Phil Collins sues backing band to reclaim 'overpaid' royalties
Cahal Milmo is the chief reporter of The Independent and has been with the paper since 2000. He was born in London and previously worked at the Press Association news agency. He has reported on assignment at home and abroad, including Rwanda, Sudan and Burkina Faso, the phone hacking scandal and the London Olympics. In his spare time he is a keen runner and cyclist, and keeps an allotment.
Thursday 30 March 2000
Phil Collins, still triumphant from his Oscar win on Sunday and reputedly worth £300m,launched a case yesterday against two former backing singers to recoup $780,000 (£500,000) in royalties that he claims he overpaid them.
Louis Satterfield, 62, and Rahmlee Davis, 51, who were once part of the group Earth, Wind and Fire and have performed with B B King and Jackie Wilson, claim they signed a contract giving them 0.5 per cent of the royalties from a live album recorded during Collins' 'Serious' tour in 1990. They claim they were an integral part of the whole album.
But Collins said the two, who have flown over from the US for the case in the High Court, should only receive royalties from the five tracks they were involved in.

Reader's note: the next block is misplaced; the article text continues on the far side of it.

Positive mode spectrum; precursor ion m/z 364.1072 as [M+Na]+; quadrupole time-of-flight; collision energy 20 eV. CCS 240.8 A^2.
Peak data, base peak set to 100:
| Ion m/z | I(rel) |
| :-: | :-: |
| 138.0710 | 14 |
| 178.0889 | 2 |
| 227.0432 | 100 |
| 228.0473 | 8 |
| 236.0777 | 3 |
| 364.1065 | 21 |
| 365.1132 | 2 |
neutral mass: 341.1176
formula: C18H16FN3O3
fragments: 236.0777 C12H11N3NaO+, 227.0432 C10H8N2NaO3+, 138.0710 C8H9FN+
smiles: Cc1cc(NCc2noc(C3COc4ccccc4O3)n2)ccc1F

Collins has agreed not to ask for the money back - $390,000 (£250,000) from each - but he is seeking to recoup the money by withholding future royalties, which recently have dropped to little more than an annual sum of $20,000 (£12,500)each.
Robert Howe, representing Phil Collins Limited, said: "The defendants claim loyalties in respect to recordings to which they have made no contribution. They appeared in five out of 15 tracks but say they are entitled to full loyalties on the whole album, which flies in the face of common-sense."
He said Collins felt the two men had been well rewarded in relation to the nine-month tour. "He [Collins] is not seeking for them to put a hand in their pockets and pay back as much as a penny," Mr Howe said.
Mr Justice Jonathan Parker said he did not think much of the concession, given that the chances of recovering any substantial money seemed slim. "I was struck by the fact that for almost six years the royalties were paid on the basis you say was mistaken and after that there was a letter from the company's accountant saying 'Oh dear we've made a mistake. You are only entitled to one third and we will not pay any more royalties until we have recouped that.' That is not a very attractive position, is it?"
The two men are being represented by The Society of Black Lawyers, which claims they are impoverished and rely on the royalties.
Outside the court, Satterfield said he could not understand why Collins was bringing the case. "He is a great artist but there is something missing in his understanding. This is only about one penny or two pennies and the man is worth millions."
Davis said: "We were an integral part of his career. When the tunes we played were hits they sold albums. It makes no difference if we played on all 15 tracks, we played 'Sussudio' and that sold the whole album."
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